Monday, November 17, 2008

Woody Allen on Creativity

"The problem is, I feel there's so little you can teach, really, and I didn't want to be discouraging to [the students]. Because the truth of the matter is, ou either have it or you don't. If you don't have it, you can study all your life and it won't mean anything. You won't become a better filmmaker for it. And if you do have it, then you will quickly learn to use the few tools you need. Most of what you need, as a director, is psychological help, anyhow. Balance, discipline, things like that. [...] Many talents artists are destroyed by their neuroses, their doubts, and their angst, or they let too many exterior things distract them. That's where the danger lies, and these are the elements that a writer or filmmaker should try to master first.

"[The students asked him how he came up with the ideas in Annie Hall] and all I could asnwer to them was "Well, it was my instinct to do it this way." And that, I think, is the most important lesson I've learned about filmmaking: that for those who can do it, there's no big mystery to it. One should not be intimidated by it or get caught up in thinking it's some kind of mysterious, complex thing to do. Just follow your instinct. And if you have talent, it won't be hard. And if you don't, then it will be impossible."

So what do you all think? Is it this in-born or does creativity come from that 10,000 hour "tipping point" of experience that Gladwell proposes? Nature, in other words, or nurture?

6 comments:

Makayla said...

Hm. I think he's both right and wrong. I think it's obvious that some are born "more talented" in a specific area. If the talent is athletic, sports will come more naturally, and if they continue to work hard and practice and so on, they will probably still be better than someone who has less natural ability but works their guts out. That is not to say that the person with less ability can't improve to the point of competence, just that they may not ever attain the level of talent that someone else has. I think we can definitely "develop" talents, but I also think we come with a few, pre-packaged.

Day said...

I think talents are often developed--sometimes out of weaknesses--but not generally in a classroom.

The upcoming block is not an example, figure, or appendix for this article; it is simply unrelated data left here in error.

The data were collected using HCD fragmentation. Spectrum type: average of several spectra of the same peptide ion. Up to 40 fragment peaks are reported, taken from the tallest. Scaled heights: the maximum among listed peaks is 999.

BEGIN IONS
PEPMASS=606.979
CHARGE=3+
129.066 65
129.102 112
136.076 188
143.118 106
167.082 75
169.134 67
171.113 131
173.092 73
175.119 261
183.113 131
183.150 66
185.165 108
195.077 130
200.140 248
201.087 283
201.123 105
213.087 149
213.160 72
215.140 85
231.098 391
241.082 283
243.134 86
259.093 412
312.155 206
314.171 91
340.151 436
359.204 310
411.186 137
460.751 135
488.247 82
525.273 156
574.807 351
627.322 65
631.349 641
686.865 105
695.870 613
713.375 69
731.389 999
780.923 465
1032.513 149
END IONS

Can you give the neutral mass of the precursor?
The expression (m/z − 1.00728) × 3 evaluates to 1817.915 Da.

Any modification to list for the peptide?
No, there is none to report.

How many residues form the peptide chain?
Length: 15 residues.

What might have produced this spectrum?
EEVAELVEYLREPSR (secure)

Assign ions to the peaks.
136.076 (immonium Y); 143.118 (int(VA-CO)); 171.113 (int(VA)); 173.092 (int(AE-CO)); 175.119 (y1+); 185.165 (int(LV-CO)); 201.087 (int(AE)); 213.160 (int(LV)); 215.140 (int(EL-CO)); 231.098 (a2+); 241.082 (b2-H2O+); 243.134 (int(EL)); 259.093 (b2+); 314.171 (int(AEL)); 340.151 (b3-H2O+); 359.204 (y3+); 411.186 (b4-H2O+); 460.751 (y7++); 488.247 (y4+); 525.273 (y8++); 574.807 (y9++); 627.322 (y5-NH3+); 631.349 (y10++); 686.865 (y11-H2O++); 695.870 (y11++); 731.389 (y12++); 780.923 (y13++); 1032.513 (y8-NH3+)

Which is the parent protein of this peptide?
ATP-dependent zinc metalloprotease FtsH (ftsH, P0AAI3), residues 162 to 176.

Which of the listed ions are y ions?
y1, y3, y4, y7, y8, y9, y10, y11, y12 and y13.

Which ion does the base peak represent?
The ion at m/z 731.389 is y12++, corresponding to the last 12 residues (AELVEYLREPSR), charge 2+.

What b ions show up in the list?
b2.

Marcee said...

It's not a question of nature OR nurture-- nature and nurture feed on each other, continually changing the status quo, a ying and yang, a spiraling gyre, etc. etc. I think there are creative/intuitive types that feel this impulse to keep people out and elevate themselves. They want to ignore the value of hardwork, because anyone can learn hard work. I wonder if it's some kind of reaction coming from their disdain of all things logical methodical. It's the real legacy the Romantics gave us. Or something...

xister said...

I think that your quote says more about Woody Allen's ability to teach and less about everyone elses ability to learn. :)

SAC said...

amen, xsister.

I have felt, for a long time, very strongly, that absolutely everyone has creative urges which, for the health of our souls, need to be expressed.

How skilled that expression is depends on how much time/ effort/ life force the person has put in to developing a particular manner of expression. I do believe that this time and effort can be put in when we are too young to notice, or even before we are born.

I also think that the fact of feeling a yen to do something is a sign that you should consider trying it.

Lobbie said...

A REEEAALLY good book on this is called "The Artist's Way." I HIGHLY recommend it to anyone that needs to use any amount of creativity at all. It argues that we are all creative since we were created by God and our creativity is a gift back to him, and no it's not LDS-themed or anything, it's just plain awesome. You totally should read it!